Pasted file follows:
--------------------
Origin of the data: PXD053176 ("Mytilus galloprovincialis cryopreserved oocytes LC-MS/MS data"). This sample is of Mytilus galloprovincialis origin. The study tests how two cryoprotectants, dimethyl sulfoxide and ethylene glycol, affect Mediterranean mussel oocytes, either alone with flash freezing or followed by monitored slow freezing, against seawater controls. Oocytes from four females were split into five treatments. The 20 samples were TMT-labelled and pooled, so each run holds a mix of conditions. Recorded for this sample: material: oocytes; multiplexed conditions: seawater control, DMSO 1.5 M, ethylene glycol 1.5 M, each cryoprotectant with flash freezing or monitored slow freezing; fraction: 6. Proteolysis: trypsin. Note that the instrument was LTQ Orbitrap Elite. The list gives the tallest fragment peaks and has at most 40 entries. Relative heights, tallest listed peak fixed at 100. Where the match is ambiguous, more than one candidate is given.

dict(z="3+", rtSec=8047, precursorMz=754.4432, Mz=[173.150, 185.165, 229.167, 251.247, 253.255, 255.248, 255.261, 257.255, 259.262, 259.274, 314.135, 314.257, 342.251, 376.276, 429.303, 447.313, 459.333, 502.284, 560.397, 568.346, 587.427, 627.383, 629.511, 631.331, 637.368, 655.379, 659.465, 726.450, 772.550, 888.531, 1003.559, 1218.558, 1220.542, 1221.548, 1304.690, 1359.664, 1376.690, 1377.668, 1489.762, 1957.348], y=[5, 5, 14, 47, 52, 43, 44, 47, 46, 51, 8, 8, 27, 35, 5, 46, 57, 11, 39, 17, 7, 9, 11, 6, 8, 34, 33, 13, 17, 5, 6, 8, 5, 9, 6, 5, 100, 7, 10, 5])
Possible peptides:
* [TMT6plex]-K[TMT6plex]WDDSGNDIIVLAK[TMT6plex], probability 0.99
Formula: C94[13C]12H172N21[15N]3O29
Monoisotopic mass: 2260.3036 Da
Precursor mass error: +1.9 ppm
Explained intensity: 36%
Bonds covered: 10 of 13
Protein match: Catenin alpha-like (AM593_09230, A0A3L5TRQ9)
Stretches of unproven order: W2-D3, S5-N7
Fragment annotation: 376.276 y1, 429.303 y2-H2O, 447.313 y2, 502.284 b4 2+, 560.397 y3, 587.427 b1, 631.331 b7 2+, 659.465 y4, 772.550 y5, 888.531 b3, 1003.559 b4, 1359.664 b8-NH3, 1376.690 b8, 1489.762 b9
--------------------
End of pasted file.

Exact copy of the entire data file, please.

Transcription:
Origin of the data: PXD053176 ("Mytilus galloprovincialis cryopreserved oocytes LC-MS/MS data"). This sample is of Mytilus galloprovincialis origin. The study tests how two cryoprotectants, dimethyl sulfoxide and ethylene glycol, affect Mediterranean mussel oocytes, either alone with flash freezing or followed by monitored slow freezing, against seawater controls. Oocytes from four females were split into five treatments. The 20 samples were TMT-labelled and pooled, so each run holds a mix of conditions. Recorded for this sample: material: oocytes; multiplexed conditions: seawater control, DMSO 1.5 M, ethylene glycol 1.5 M, each cryoprotectant with flash freezing or monitored slow freezing; fraction: 6. Proteolysis: trypsin. Note that the instrument was LTQ Orbitrap Elite. The list gives the tallest fragment peaks and has at most 40 entries. Relative heights, tallest listed peak fixed at 100. Where the match is ambiguous, more than one candidate is given.

dict(z="3+", rtSec=8047, precursorMz=754.4432, Mz=[173.150, 185.165, 229.167, 251.247, 253.255, 255.248, 255.261, 257.255, 259.262, 259.274, 314.135, 314.257, 342.251, 376.276, 429.303, 447.313, 459.333, 502.284, 560.397, 568.346, 587.427, 627.383, 629.511, 631.331, 637.368, 655.379, 659.465, 726.450, 772.550, 888.531, 1003.559, 1218.558, 1220.542, 1221.548, 1304.690, 1359.664, 1376.690, 1377.668, 1489.762, 1957.348], y=[5, 5, 14, 47, 52, 43, 44, 47, 46, 51, 8, 8, 27, 35, 5, 46, 57, 11, 39, 17, 7, 9, 11, 6, 8, 34, 33, 13, 17, 5, 6, 8, 5, 9, 6, 5, 100, 7, 10, 5])
Possible peptides:
* [TMT6plex]-K[TMT6plex]WDDSGNDIIVLAK[TMT6plex], probability 0.99
Formula: C94[13C]12H172N21[15N]3O29
Monoisotopic mass: 2260.3036 Da
Precursor mass error: +1.9 ppm
Explained intensity: 36%
Bonds covered: 10 of 13
Protein match: Catenin alpha-like (AM593_09230, A0A3L5TRQ9)
Stretches of unproven order: W2-D3, S5-N7
Fragment annotation: 376.276 y1, 429.303 y2-H2O, 447.313 y2, 502.284 b4 2+, 560.397 y3, 587.427 b1, 631.331 b7 2+, 659.465 y4, 772.550 y5, 888.531 b3, 1003.559 b4, 1359.664 b8-NH3, 1376.690 b8, 1489.762 b9